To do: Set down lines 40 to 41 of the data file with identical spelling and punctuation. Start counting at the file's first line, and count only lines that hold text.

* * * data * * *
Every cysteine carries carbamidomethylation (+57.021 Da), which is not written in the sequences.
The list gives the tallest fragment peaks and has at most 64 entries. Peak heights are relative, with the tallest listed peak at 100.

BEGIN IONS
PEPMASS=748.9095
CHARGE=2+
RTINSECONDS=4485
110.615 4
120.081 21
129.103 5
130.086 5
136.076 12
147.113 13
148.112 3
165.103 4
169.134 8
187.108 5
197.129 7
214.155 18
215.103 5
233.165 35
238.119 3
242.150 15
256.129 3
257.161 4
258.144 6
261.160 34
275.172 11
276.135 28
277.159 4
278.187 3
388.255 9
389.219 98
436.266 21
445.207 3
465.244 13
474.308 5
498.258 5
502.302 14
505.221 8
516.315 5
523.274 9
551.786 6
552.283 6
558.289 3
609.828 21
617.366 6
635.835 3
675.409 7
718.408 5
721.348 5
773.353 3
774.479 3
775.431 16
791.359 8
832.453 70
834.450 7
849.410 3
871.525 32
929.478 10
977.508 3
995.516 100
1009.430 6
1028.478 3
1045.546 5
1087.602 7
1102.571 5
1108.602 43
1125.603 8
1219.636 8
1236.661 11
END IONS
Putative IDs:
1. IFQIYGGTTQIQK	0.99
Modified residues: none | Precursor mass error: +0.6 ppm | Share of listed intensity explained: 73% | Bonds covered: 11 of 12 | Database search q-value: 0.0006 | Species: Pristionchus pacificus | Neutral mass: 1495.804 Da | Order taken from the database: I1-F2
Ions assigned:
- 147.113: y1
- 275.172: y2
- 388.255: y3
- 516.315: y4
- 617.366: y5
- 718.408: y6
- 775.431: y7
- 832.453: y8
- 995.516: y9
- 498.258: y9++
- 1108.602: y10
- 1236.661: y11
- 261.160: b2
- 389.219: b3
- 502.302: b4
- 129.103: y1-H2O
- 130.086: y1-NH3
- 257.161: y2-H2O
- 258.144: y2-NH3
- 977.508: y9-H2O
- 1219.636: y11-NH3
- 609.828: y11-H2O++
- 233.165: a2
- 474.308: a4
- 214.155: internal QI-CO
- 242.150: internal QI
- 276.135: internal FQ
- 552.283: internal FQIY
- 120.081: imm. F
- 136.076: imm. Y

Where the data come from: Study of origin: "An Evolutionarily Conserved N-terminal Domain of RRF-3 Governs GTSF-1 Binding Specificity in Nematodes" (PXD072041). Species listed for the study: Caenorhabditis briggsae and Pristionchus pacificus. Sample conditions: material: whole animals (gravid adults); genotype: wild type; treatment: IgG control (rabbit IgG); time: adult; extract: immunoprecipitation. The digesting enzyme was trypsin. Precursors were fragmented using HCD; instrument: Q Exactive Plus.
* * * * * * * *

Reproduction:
516.315 5
523.274 9